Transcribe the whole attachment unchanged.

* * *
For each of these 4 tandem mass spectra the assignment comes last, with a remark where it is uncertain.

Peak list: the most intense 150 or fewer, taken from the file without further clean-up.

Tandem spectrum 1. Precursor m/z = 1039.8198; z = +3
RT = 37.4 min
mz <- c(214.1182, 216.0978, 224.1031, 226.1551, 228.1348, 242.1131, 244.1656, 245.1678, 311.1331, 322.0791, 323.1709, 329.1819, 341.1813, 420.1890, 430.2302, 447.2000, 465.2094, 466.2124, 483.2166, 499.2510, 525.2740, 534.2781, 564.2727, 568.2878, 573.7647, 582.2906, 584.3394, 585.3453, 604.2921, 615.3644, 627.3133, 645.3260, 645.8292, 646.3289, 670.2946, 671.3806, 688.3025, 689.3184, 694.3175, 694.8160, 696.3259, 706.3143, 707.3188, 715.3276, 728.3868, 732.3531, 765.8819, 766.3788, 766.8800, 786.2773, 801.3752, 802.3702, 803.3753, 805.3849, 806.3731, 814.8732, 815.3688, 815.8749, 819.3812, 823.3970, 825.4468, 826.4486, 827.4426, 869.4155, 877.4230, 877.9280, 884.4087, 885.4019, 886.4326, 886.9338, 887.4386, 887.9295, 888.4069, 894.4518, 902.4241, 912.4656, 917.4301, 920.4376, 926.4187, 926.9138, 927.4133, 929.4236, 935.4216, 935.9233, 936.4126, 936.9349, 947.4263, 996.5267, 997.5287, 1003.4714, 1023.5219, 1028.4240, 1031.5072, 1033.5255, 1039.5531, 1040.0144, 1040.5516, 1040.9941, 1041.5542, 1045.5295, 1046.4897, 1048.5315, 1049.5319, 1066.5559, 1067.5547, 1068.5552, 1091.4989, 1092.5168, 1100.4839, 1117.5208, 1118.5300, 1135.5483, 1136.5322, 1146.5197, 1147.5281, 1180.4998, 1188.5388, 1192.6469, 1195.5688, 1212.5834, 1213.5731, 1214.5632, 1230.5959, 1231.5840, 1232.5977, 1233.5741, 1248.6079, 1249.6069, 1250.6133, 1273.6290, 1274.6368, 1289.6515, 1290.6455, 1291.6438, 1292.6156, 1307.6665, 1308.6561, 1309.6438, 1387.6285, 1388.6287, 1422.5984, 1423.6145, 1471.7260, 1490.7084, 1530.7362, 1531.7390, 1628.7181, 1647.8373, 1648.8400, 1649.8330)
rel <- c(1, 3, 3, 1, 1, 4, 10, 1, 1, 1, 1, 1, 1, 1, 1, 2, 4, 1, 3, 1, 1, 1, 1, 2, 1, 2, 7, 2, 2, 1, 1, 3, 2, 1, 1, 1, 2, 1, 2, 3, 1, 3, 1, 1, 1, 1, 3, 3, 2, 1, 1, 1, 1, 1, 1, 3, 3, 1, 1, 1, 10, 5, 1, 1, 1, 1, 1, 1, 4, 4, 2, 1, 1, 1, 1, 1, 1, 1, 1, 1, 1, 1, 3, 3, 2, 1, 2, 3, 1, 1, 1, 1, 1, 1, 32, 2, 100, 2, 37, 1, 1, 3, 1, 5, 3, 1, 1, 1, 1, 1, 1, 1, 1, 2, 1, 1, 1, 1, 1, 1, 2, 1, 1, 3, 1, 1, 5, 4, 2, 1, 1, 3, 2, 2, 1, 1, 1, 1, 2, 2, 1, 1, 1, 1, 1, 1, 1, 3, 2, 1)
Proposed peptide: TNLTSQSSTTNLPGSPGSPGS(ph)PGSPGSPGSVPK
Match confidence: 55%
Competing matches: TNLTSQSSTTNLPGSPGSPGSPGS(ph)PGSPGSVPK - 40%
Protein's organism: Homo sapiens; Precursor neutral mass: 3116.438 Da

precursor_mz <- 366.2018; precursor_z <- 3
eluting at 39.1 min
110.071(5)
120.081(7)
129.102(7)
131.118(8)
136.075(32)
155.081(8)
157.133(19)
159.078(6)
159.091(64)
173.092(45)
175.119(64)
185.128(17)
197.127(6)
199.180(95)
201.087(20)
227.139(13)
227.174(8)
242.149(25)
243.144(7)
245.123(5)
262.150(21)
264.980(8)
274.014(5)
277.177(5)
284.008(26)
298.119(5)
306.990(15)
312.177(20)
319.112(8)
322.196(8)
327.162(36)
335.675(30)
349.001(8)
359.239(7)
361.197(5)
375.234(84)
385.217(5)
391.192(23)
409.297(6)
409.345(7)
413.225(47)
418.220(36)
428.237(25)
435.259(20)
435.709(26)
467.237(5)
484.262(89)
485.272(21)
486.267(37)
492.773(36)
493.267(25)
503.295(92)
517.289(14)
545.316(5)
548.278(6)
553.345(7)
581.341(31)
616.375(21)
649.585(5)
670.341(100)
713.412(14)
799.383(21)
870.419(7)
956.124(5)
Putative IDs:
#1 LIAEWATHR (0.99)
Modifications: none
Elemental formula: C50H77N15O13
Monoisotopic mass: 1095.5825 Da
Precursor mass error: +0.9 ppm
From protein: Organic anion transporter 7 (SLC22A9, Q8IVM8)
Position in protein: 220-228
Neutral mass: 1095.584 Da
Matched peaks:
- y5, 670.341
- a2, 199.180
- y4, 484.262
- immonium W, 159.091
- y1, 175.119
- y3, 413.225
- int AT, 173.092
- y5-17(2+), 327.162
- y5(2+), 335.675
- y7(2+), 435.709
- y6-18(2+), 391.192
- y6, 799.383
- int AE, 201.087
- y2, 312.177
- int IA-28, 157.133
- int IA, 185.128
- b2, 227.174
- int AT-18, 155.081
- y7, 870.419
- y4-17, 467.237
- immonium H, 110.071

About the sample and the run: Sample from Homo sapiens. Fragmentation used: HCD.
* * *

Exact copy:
For each of these 4 tandem mass spectra the assignment comes last, with a remark where it is uncertain.

Peak list: the most intense 150 or fewer, taken from the file without further clean-up.

Tandem spectrum 1. Precursor m/z = 1039.8198; z = +3
RT = 37.4 min
mz <- c(214.1182, 216.0978, 224.1031, 226.1551, 228.1348, 242.1131, 244.1656, 245.1678, 311.1331, 322.0791, 323.1709, 329.1819, 341.1813, 420.1890, 430.2302, 447.2000, 465.2094, 466.2124, 483.2166, 499.2510, 525.2740, 534.2781, 564.2727, 568.2878, 573.7647, 582.2906, 584.3394, 585.3453, 604.2921, 615.3644, 627.3133, 645.3260, 645.8292, 646.3289, 670.2946, 671.3806, 688.3025, 689.3184, 694.3175, 694.8160, 696.3259, 706.3143, 707.3188, 715.3276, 728.3868, 732.3531, 765.8819, 766.3788, 766.8800, 786.2773, 801.3752, 802.3702, 803.3753, 805.3849, 806.3731, 814.8732, 815.3688, 815.8749, 819.3812, 823.3970, 825.4468, 826.4486, 827.4426, 869.4155, 877.4230, 877.9280, 884.4087, 885.4019, 886.4326, 886.9338, 887.4386, 887.9295, 888.4069, 894.4518, 902.4241, 912.4656, 917.4301, 920.4376, 926.4187, 926.9138, 927.4133, 929.4236, 935.4216, 935.9233, 936.4126, 936.9349, 947.4263, 996.5267, 997.5287, 1003.4714, 1023.5219, 1028.4240, 1031.5072, 1033.5255, 1039.5531, 1040.0144, 1040.5516, 1040.9941, 1041.5542, 1045.5295, 1046.4897, 1048.5315, 1049.5319, 1066.5559, 1067.5547, 1068.5552, 1091.4989, 1092.5168, 1100.4839, 1117.5208, 1118.5300, 1135.5483, 1136.5322, 1146.5197, 1147.5281, 1180.4998, 1188.5388, 1192.6469, 1195.5688, 1212.5834, 1213.5731, 1214.5632, 1230.5959, 1231.5840, 1232.5977, 1233.5741, 1248.6079, 1249.6069, 1250.6133, 1273.6290, 1274.6368, 1289.6515, 1290.6455, 1291.6438, 1292.6156, 1307.6665, 1308.6561, 1309.6438, 1387.6285, 1388.6287, 1422.5984, 1423.6145, 1471.7260, 1490.7084, 1530.7362, 1531.7390, 1628.7181, 1647.8373, 1648.8400, 1649.8330)
rel <- c(1, 3, 3, 1, 1, 4, 10, 1, 1, 1, 1, 1, 1, 1, 1, 2, 4, 1, 3, 1, 1, 1, 1, 2, 1, 2, 7, 2, 2, 1, 1, 3, 2, 1, 1, 1, 2, 1, 2, 3, 1, 3, 1, 1, 1, 1, 3, 3, 2, 1, 1, 1, 1, 1, 1, 3, 3, 1, 1, 1, 10, 5, 1, 1, 1, 1, 1, 1, 4, 4, 2, 1, 1, 1, 1, 1, 1, 1, 1, 1, 1, 1, 3, 3, 2, 1, 2, 3, 1, 1, 1, 1, 1, 1, 32, 2, 100, 2, 37, 1, 1, 3, 1, 5, 3, 1, 1, 1, 1, 1, 1, 1, 1, 2, 1, 1, 1, 1, 1, 1, 2, 1, 1, 3, 1, 1, 5, 4, 2, 1, 1, 3, 2, 2, 1, 1, 1, 1, 2, 2, 1, 1, 1, 1, 1, 1, 1, 3, 2, 1)
Proposed peptide: TNLTSQSSTTNLPGSPGSPGS(ph)PGSPGSPGSVPK
Match confidence: 55%
Competing matches: TNLTSQSSTTNLPGSPGSPGSPGS(ph)PGSPGSVPK - 40%
Protein's organism: Homo sapiens; Precursor neutral mass: 3116.438 Da

precursor_mz <- 366.2018; precursor_z <- 3
eluting at 39.1 min
110.071(5)
120.081(7)
129.102(7)
131.118(8)
136.075(32)
155.081(8)
157.133(19)
159.078(6)
159.091(64)
173.092(45)
175.119(64)
185.128(17)
197.127(6)
199.180(95)
201.087(20)
227.139(13)
227.174(8)
242.149(25)
243.144(7)
245.123(5)
262.150(21)
264.980(8)
274.014(5)
277.177(5)
284.008(26)
298.119(5)
306.990(15)
312.177(20)
319.112(8)
322.196(8)
327.162(36)
335.675(30)
349.001(8)
359.239(7)
361.197(5)
375.234(84)
385.217(5)
391.192(23)
409.297(6)
409.345(7)
413.225(47)
418.220(36)
428.237(25)
435.259(20)
435.709(26)
467.237(5)
484.262(89)
485.272(21)
486.267(37)
492.773(36)
493.267(25)
503.295(92)
517.289(14)
545.316(5)
548.278(6)
553.345(7)
581.341(31)
616.375(21)
649.585(5)
670.341(100)
713.412(14)
799.383(21)
870.419(7)
956.124(5)
Putative IDs:
#1 LIAEWATHR (0.99)
Modifications: none
Elemental formula: C50H77N15O13
Monoisotopic mass: 1095.5825 Da
Precursor mass error: +0.9 ppm
From protein: Organic anion transporter 7 (SLC22A9, Q8IVM8)
Position in protein: 220-228
Neutral mass: 1095.584 Da
Matched peaks:
- y5, 670.341
- a2, 199.180
- y4, 484.262
- immonium W, 159.091
- y1, 175.119
- y3, 413.225
- int AT, 173.092
- y5-17(2+), 327.162
- y5(2+), 335.675
- y7(2+), 435.709
- y6-18(2+), 391.192
- y6, 799.383
- int AE, 201.087
- y2, 312.177
- int IA-28, 157.133
- int IA, 185.128
- b2, 227.174
- int AT-18, 155.081
- y7, 870.419
- y4-17, 467.237
- immonium H, 110.071

About the sample and the run: Sample from Homo sapiens. Fragmentation used: HCD.